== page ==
4. We were told headsets for our phones were out of budget. Someone resourceful scavenged some for us, along with mice, from desks of folks moving to another building.
  5. Though the team I manage projects for spans more geographies than fit on one hand, I was told not to make international calls for work purposes.
  6. We were told we couldn’t afford phones at our desks, so we’d need to use our personal cellphones.
  7. We get furloughed for weeks at a time at the end of the year and are asked to reserve our vacations for that time.
  8. The client restricts tools we can deploy on our laptops. I was told to get rid of free, company-sanctioned development tools, even those on the company’s list, from my machine, including Python, unless it was immediately necessary for my project.
  9. We are instructed not to take more than one vacation day at a time.

Over the past year, I’ve seen how the other half lives.

I go to meetups at Boston firms with cool adjective-noun names like “DreamyKitten.” I’ve become a regular at these meetups. And you know what I see there? As opposed to my colleagues with our cheap coffee machines, I see 98 percent white males in their twenties and thirties with in-house espresso machines and great views of the harbor or with locations in the desirable Kendall Square area of Cambridge.

They get:

  1. All the snacks you can eat. Fridges of beer and Starbucks.
  2. Unlimited PTO.
  3. Video games in-house.
  4. Weekly parties and/or catered meals.
  5. Late arrivals, early departures.
  6. Casual dress code.
  7. Excellent health benefits.
  8. Centralized working locations.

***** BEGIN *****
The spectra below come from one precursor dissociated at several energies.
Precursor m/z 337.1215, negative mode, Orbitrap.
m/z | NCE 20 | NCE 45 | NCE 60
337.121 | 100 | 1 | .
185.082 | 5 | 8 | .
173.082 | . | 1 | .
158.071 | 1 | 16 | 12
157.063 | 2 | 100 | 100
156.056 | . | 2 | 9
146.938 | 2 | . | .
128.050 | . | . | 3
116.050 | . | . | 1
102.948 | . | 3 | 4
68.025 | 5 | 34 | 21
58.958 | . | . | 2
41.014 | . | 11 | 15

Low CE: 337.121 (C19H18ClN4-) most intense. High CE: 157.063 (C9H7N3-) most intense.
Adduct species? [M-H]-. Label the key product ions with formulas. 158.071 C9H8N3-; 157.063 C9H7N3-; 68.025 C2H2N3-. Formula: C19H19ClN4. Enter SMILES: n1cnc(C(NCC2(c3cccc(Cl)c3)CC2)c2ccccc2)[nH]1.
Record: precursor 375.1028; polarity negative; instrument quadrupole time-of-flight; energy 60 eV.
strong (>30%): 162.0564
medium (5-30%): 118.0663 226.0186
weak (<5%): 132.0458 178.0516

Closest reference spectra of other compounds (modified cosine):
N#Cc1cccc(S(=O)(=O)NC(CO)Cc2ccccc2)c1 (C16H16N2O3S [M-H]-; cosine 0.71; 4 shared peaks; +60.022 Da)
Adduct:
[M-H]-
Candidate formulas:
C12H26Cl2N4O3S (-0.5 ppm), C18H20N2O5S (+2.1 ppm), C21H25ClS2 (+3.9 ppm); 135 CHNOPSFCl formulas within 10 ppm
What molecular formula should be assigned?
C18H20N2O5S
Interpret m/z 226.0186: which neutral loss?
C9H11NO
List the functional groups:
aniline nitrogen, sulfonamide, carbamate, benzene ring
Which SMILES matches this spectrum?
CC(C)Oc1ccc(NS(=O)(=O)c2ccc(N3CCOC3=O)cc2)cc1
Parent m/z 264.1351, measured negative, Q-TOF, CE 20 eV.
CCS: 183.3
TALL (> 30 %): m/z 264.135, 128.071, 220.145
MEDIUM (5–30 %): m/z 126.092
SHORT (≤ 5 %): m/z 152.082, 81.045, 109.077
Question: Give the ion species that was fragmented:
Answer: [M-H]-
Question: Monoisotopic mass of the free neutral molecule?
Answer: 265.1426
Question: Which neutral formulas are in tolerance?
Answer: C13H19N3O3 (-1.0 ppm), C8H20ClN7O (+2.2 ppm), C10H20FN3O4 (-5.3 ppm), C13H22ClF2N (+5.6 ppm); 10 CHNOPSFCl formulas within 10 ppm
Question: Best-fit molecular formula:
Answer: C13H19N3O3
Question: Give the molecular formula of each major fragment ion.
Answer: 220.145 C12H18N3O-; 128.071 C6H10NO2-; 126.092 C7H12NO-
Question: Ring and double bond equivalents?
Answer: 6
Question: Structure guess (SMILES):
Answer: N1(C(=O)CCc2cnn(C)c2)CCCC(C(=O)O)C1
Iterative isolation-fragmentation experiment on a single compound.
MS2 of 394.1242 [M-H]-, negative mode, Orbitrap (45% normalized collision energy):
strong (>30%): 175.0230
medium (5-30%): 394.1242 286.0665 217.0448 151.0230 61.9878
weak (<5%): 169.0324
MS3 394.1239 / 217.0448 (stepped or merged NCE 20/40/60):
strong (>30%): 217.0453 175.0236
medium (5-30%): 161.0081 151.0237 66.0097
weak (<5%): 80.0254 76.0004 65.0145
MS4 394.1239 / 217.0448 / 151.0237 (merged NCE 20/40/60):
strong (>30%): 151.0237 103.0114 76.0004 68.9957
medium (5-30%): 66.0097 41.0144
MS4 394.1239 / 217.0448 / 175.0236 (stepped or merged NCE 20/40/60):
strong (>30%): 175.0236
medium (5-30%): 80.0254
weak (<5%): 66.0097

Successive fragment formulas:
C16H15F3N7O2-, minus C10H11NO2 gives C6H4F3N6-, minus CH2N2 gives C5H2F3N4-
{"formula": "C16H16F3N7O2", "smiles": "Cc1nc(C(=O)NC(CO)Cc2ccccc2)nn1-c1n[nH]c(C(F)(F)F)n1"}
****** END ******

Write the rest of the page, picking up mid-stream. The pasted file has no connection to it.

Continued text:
9. Encouragement to learn new skillsets and tools.

I’m not going to flat out call it racism, but the Indian folks I work with at DickensInc get crap while the 20-year-old bros at DreamyKitten are treated well. It doesn’t help that my Indian colleagues can’t negotiate due to visa restrictions. I can, but I’ve worked too long in IT to have the edgy skillsets on my resume to switch over.

I’m trying to escape, but it is incredibly difficult.

Let me tell you how dispiriting it is to have a potential employer tell you that you don’t have professional Python experience, even though you weren’t taught it in college, and the only way you can get professional Python experience is if an employer hired you without professional Python experience.

Employers seem to be masking racism and ageism (let’s not forget the systemic sexism in STEM) with demands for particular skillsets that mostly white twenty-something dudes get. I know Americans think of this in terms of H1B visas, where corrupt firms require special skillsets to restrict qualified American workers from obtaining a position they’d rather fill with a visa worker who (bound by the visa) will work ungodly hours and fulfill soul-crushing work requests just to stay, but this also seems to be used against diverse workforces to keep offices filled with 20-something white dudes.

I could list the business and industry scenarios I’ve experienced in my over 20 years of experience, which you can’t learn in college, but it would be exhausting.

It is those things, the aspect of being a seasoned software engineer, which are difficult to acquire, not Python (or name-your-language-here). I might be tech debt, but so many young engineers, as I was for a long time, are real-world-experience low-checking-account-balances through no fault of their own.

You can only obtain experience like mine over decades.

A senior engineer can cure a lack of a scripting language in a month. Add another month to make the code polished (linters, you know what I mean).

You can only obtain experience like mine over decades.

Tech industry: Stop putting the cart in front of the horse. Hire draft horses like me and know that I’m going to be a senior engineer in whatever language I choose in almost no time—approaching it on nights and weekends even on the two weeks’ notice I give DickensInc.

After all, the fact that I’ve learned so much in one year, on the job, and along a separate track after work, should tell you something.

I have what you need. You have what I want.

Let’s work together.

Resident of Frogpondia.